Divine Ceremony launched as an independent funeral directors in 2015. It was founded by Dee Ryding, a celebrant and funeral director. Her ethos is openness, death positivity, and meaningful ceremonies and support.

In 2020, funeral attendee numbers and the length of services were restricted. It was thought that funerals might be cancelled completely at one point.

Ceremonies started to be livestreamed much more widely, with varying degrees of success across the UK. Online funerals were out of the comfort zone of many people now responsible for them. Dee's background in television was a huge benefit for broadcasting funerals successfully. Divine Ceremony used an online tributes page for uploading photos and memories, and a portal for livestreaming the memorial service. Friends and family could upload an image of themselves, a candle, or the place they were watching the ceremony from, to create a sense of community. It felt important to Dee that people unable to attend in person could still feel like a part of the ceremony and interact with each other if they wanted to.

Dee found that the enforced intimacy of small funerals was often beneficial to grieving families. They had some privacy and could sit with their own grief. Suspended grief was an enormous concern though.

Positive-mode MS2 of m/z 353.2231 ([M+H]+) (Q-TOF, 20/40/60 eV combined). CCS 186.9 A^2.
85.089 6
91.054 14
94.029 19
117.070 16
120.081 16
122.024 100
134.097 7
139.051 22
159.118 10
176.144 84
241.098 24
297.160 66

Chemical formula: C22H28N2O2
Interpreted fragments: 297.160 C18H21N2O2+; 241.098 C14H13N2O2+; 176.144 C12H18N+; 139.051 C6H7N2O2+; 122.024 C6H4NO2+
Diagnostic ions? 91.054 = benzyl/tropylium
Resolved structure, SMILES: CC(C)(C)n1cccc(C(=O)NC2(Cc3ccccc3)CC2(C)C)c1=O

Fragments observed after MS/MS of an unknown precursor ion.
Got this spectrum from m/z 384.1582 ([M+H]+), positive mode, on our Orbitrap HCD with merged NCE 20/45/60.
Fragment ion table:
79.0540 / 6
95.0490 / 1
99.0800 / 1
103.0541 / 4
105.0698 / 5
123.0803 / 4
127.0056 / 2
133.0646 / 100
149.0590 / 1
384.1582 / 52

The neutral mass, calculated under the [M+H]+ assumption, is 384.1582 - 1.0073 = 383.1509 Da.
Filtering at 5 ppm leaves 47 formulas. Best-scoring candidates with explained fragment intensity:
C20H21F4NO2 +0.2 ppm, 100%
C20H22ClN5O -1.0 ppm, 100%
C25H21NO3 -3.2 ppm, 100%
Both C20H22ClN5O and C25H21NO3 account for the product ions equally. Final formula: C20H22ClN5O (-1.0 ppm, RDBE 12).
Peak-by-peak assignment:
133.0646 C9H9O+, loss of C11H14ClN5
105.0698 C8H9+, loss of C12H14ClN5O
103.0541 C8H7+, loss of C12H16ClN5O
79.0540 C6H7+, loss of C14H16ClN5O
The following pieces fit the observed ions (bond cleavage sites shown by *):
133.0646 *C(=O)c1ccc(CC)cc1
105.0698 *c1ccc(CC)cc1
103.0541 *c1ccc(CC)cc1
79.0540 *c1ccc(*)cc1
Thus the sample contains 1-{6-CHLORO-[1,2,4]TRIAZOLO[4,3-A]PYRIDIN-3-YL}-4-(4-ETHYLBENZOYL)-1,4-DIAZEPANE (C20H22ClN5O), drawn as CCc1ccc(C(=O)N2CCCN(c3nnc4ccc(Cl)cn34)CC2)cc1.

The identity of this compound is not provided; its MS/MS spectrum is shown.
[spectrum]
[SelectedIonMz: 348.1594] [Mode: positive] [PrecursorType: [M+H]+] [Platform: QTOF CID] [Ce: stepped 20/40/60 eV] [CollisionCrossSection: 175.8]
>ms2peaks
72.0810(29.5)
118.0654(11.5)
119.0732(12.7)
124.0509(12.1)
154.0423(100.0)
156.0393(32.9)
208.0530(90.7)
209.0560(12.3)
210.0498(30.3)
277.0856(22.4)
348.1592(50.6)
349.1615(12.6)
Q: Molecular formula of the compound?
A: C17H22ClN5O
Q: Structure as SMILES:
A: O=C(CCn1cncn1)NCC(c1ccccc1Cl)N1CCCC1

When florists closed, Dee did a call out for flowers from people's gardens, on the Divine Ceremony Facebook page. The response was really positive, and families were really touched by donations from people they didn't know. Some of the people giving flowers would have been attending funerals themselves under normal circumstances so they were thankful they could do something positive. Dee gave rose quartz hearts to the people who regularly donated flowers.

Divine Ceremony hoped Coronavirus would be a prompt for change in the UK. Digital funeral processes, previously regarded as impossible, became possible. Traditionally, Dee felt that funeral care was very segregated. A working death group now operated in Bristol with mortuary workers, funeral directors, and Bristol City Council. Conversations about greener choices and environmental impact became more of a priority. 2020 was an opportunity to reassess death, grief and funerals for a more positive future.